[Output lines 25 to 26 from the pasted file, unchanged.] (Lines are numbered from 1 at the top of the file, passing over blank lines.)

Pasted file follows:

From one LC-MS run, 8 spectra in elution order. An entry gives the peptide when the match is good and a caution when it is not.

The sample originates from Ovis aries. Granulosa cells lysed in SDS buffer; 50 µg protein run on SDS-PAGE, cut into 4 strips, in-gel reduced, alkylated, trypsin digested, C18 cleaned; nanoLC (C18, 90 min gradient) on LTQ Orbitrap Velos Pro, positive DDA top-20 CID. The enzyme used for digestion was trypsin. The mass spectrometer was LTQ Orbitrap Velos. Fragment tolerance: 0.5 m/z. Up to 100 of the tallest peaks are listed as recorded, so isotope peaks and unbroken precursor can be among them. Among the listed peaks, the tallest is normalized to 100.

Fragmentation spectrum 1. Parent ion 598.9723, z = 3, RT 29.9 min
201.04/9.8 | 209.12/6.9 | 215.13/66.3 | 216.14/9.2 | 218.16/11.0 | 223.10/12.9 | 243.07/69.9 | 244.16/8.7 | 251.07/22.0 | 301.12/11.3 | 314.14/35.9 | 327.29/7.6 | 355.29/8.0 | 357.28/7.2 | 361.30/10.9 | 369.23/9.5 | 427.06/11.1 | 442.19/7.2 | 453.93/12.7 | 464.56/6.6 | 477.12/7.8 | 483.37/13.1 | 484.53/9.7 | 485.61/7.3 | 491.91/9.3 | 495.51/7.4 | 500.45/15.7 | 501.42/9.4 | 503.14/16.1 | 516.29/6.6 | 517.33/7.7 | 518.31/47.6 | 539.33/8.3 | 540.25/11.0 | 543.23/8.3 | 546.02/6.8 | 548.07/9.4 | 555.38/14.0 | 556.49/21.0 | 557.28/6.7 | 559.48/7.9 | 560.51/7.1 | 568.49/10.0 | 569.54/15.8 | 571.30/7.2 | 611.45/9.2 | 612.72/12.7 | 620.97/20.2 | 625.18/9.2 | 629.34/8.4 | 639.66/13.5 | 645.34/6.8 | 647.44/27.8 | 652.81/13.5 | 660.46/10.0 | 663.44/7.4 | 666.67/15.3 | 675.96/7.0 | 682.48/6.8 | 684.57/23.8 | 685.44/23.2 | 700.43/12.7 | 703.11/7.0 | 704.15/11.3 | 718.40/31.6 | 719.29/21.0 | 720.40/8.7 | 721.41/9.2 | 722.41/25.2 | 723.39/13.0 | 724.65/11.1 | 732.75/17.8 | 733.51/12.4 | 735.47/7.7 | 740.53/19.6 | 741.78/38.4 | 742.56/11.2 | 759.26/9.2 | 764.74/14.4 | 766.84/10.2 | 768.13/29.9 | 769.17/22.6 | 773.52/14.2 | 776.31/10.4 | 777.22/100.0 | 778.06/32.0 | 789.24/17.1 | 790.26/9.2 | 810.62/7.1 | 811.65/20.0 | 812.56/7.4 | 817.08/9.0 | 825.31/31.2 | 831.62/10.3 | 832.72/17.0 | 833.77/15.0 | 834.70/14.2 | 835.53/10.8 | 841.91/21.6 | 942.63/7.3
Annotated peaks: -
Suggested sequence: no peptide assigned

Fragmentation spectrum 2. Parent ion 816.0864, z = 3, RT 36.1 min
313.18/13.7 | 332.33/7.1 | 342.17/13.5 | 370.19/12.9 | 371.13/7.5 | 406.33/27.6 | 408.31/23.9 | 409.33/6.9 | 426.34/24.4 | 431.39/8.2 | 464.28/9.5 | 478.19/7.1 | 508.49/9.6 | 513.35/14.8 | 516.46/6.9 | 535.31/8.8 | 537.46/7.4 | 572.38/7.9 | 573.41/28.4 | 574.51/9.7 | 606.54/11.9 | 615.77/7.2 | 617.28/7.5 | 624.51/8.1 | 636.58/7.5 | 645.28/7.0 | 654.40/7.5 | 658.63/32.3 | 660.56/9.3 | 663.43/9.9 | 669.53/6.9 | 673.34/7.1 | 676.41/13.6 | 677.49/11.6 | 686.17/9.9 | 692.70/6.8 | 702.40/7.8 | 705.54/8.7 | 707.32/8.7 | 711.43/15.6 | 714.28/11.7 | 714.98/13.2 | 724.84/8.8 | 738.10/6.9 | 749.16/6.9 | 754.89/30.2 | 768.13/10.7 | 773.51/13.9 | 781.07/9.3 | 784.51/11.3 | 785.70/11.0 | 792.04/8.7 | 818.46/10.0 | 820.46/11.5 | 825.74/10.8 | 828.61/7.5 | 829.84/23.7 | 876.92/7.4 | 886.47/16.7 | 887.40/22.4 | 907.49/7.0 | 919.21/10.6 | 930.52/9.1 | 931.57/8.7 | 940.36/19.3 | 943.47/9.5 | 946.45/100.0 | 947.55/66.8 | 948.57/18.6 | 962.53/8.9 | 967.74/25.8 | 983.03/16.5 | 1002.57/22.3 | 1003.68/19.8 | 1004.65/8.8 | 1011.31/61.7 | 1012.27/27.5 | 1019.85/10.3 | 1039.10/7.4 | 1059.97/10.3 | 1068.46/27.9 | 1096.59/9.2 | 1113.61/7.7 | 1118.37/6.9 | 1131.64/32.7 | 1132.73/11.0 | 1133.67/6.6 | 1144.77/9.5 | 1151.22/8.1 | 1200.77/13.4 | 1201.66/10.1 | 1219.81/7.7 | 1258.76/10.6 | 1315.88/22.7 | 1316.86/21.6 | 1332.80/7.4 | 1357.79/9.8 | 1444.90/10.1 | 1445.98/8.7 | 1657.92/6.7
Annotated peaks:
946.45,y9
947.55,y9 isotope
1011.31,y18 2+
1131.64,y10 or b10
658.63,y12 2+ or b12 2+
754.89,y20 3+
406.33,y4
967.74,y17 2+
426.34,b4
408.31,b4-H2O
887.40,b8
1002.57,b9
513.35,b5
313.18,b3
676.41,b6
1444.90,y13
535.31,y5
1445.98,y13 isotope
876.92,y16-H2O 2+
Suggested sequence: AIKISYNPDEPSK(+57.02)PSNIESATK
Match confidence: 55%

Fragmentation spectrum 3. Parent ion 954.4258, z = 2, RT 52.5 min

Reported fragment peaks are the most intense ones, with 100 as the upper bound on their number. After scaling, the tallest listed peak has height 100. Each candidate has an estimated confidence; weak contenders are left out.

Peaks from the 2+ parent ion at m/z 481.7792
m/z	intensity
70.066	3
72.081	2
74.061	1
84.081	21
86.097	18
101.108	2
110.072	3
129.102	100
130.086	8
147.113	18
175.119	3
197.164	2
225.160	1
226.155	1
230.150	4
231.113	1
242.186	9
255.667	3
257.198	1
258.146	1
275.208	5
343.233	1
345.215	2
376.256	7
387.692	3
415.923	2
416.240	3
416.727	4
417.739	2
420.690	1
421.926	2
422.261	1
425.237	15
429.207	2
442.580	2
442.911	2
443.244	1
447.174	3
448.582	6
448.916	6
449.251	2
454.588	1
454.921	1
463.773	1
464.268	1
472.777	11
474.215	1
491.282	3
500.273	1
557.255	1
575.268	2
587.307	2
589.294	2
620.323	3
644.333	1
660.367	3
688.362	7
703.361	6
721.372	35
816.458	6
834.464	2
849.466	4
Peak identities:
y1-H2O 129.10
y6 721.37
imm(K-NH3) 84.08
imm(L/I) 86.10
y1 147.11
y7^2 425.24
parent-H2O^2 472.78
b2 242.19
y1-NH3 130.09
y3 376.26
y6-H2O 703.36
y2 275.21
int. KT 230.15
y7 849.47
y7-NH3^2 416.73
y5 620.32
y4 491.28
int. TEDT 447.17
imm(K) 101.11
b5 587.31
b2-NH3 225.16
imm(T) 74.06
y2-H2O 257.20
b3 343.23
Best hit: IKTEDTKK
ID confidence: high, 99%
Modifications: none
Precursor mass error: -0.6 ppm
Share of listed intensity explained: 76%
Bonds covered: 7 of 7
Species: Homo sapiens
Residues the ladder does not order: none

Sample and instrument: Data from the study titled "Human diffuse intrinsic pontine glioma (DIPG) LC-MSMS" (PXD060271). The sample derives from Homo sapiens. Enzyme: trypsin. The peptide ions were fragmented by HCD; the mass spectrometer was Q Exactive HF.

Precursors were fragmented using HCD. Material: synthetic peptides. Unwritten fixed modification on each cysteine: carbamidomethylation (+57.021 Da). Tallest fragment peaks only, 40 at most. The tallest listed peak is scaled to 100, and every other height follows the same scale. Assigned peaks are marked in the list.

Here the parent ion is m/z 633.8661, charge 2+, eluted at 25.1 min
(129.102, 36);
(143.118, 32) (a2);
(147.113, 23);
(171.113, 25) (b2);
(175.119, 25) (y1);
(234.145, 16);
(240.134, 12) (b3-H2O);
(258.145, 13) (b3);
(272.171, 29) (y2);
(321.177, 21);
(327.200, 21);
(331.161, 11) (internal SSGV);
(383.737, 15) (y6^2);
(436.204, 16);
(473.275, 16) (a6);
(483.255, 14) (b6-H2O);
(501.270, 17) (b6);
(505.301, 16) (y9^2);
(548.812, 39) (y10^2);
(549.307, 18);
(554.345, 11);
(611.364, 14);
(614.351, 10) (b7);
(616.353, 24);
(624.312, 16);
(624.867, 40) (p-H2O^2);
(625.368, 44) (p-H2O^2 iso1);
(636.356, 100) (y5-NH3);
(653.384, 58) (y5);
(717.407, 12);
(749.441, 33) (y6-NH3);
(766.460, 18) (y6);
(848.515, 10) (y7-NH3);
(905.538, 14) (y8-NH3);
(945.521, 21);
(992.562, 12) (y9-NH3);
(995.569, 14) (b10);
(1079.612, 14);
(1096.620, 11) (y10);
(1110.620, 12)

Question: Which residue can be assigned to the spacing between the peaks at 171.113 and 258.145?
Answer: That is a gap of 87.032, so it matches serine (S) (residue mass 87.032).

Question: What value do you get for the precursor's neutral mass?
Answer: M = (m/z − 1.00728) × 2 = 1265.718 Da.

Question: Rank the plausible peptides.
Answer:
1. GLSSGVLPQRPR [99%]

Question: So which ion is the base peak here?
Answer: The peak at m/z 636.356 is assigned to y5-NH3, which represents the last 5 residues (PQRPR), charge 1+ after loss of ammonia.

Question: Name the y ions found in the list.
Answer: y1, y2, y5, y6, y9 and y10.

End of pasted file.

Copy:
1444.90,y13
535.31,y5